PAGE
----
Let’s take some examples. Also referred to 100,000 people, according to the Winton Center for Risk and Evidence Communication and an analysis of the Bbc, the annual risk of dying fromcar crash it is estimated at 38 for young people and 23 for middle-aged people (compared to 11 and 4 in the case of the AstraZeneca vaccine). To die for any kind of accident fluctuates between 110 and 180 each year, and only in the case of deaths due to a lighting bolt we have another 1 to add every year. The risk of not surviving vaccination, in other words, is comparable to that of being victim of a murder in the next 30 days, or what you run into doing a drive of 400 kilometers.

Indeed, in many cases, even when you are at the vaccination center for the injection you are safer than anywhere else, including the walls of your home. For example, statistics in hand, the risk of dying climbing a domestic ladder steps for ordinary maintenance operations (such as changing a light bulb) is 9 times higher than vaccination if you are a woman, and 37 times if you are a man, taking into account the probability of accidental falls and the risk of being electrocuted with the electric socket. The probability of dying from the Covid vaccine is roughly half that of being killed by your partner in a western country, and roughly half as well as that of to die by drowning (due to illness or other) during every single swim in the sea.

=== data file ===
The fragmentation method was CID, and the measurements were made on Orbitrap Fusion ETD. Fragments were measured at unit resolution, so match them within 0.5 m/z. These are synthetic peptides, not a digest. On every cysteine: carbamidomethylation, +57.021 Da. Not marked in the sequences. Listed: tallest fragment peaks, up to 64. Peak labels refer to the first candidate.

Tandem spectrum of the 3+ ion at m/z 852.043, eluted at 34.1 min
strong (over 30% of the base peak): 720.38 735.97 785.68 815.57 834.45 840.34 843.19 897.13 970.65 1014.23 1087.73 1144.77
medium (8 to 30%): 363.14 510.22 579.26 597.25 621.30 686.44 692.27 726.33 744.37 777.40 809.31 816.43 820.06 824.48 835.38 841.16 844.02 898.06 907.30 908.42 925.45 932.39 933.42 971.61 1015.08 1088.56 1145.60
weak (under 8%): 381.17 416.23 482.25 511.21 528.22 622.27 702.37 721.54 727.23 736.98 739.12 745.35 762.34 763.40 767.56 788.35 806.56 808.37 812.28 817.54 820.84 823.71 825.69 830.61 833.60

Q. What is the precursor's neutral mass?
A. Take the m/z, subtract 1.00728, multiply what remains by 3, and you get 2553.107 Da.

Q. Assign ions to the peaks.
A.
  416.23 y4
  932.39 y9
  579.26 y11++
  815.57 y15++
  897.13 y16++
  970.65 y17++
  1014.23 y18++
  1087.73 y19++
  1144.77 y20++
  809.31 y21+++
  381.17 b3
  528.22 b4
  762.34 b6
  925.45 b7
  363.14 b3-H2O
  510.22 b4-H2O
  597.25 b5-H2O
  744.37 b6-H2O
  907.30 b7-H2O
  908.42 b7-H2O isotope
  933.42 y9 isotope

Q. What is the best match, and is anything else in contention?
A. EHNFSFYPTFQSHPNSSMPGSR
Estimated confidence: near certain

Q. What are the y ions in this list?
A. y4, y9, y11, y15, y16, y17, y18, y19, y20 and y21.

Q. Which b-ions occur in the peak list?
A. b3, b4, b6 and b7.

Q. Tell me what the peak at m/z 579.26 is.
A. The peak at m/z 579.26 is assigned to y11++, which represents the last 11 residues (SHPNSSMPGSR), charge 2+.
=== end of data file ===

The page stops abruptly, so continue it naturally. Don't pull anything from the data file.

Every bike ride has a risk of fatal death compared to a dose of Covid viral vector vaccine that is 2.5 times higher, and the same is true on average for each day spent in the workplace. Comparing with other long-standing statistics, the risk of getting vaccinated corresponds to that of traveling 16,000 kilometers in plane, o 100mila in train, a couple of hang-gliding trips, a to stroll for a total of 270 kilometers (not all at once) or to travel 95 kilometers on a motorcycle. Again, in indirect terms and for example through the diseases it can cause, a vaccine corresponds to the risk of smoking 14 cigarettes or drink 5 liters of wine.

On balance, a person who leads a full-fledged life media (no extreme sports, no excesses of alcohol, smoking, drugs or junk foods, no special work activities, extravagance or useless gambling) has a risk of dying for every week where he simply lives – that is, he gets out of bed and goes about his day – equal to double of what you run by getting vaccinated. The perception of risk will in any case remain subjective, but not getting vaccinated for fear of adverse effects rationally makes little sense if you intend to continue to lead a life that is not just lying on the mattress, and that includes, for example, moving, working, take some medication as needed, live with your partner or go on vacation.